Yakka-Pika (Pike fly)
Here's another entry in the pike swap from Frenchcreek.
Hook: Wide gape, 1/0 or 2/0
Thread: 3/0 or stronger monocord, chartreuse
Body: White bucktail, white yak hair, powder/light blue yak hair, chartruese yak hair
Flash: 6 to 10 strands of white/pearl Krystal flash, mixed in with the white yak hair
Eyes: Deep See Eyes, silver, 3/8 with 3-D molded eyes, 6.0 (or yellow doll eyes if you can get them), glued on with Cryo glue (they won't last or stay on if you only use the sticky glue on the eyes)
Head: Optional to finish the fly with an Epoxy coating over the barbell eyes
This fly is about 6+ inches long and swims upside down due to the barbell eyes...
1. Tie on the barbell eyes about 1/4 inch back from the hook eye
2. Tie on a bunch of white bucktail hair right behind the barbell eyes, on the top of the hook shank, trim to end square for a good fit, make several strong wraps and add some head cement to secure this. This usually extends about 2 to 3 inches past the hook bend. It should be large enough to build up the body of the fly behind the barbell eyes such that the next layer of yak hair will lay almost flat along the shank and barbell eyes.
3. Tie in the white yak hair, on top of the hook shank and covering the bucktail, about 5 to 6 inches long, wrap it behind the barbell eyes and then again in front, clip the front end at an angle to avoid making the head too big.
4. Rotate the hook and tie in a bunch of chartruese yak hair, on the bottom of the hook shank, about 5 to 6 inches long. Tie it only in front of the barbell eyes. Repeat this step with the blue yak hair, mix some flash into the hair, avoid real fine flash material, it gets stuck in piker teeth...Krystal flash works OK, OR use a larger type of flash, almost as wide as large tinsel, like saltwater flashabou, one strand on each side and one on the bottom.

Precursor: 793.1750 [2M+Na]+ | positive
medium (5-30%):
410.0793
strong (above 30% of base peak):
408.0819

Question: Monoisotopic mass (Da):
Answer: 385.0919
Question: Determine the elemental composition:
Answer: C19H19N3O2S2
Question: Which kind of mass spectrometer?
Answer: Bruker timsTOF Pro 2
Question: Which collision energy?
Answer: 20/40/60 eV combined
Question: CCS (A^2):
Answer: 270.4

5. Comb the entire fly (I use my dog brush) to blend the yak hair.
Note: After you cut the yak hair to length, pull (stagger) some of the hair so that you wind up with a "tapered" look at the back end of the fly. The way I do this is to split the bunch of hair in two or three smaller bunches and overlap the bunches so that each is a different length. Something like this:
~~~~~~~~~~~~~~~~~~~~~=1=6 inches long
+++++++++++++++++=2=5 1/2 inches long
**********=3=5 inches long
This gives the fly a "tapered" appearance.
NOW, GO FISH!
This fly is a creation of mine, inspired by a yak fly Juro gave me several years ago. I tried it in the salt and caught stripers and blues with it. On lakes, cast the fly and strip it in with long erratic and jerky strips, the take is usually VIOLENT. This fly seems to attract all sizes of pikers. Fish it on a dry line in water up to 8 feet deep, sink tip (short sink tip=5 feet of type 4 sink rate) in deeper water up to 15 feet. Use a 10 to 12 inch long wire tippet tied onto a 6 to 8 foot piece of 12 or 14 pound mono line. Let the fly sink and then strip it in with fast, jerky long strips (12 to 18 inches each) so that it swims up on the retrieve and sinks on the pause. I get a lot of "followers" on this fly and often hook up when the fly is no more than 5 feet away from the boat. Making the fly change direction usually triggers a strike.
In rivers, use a sink tip line and "swing" the fly erratically by making short violent strips and then upstream mends to cause the fly to change direction and swim up and down in the water column.
Hooks are debarbed because pike will fight real hard and build up lactic acid really fast. Quick releases are important...use a 9 wt rod so that you can bring the fish in quickly to a "cradle" rather than a nylon net. Barbless + cradle = your fingers stay away from the mouth of these toothy critters and it is easy to turn the hook over for the release.
Cool posts - now I know what to do with all those EP fibers :D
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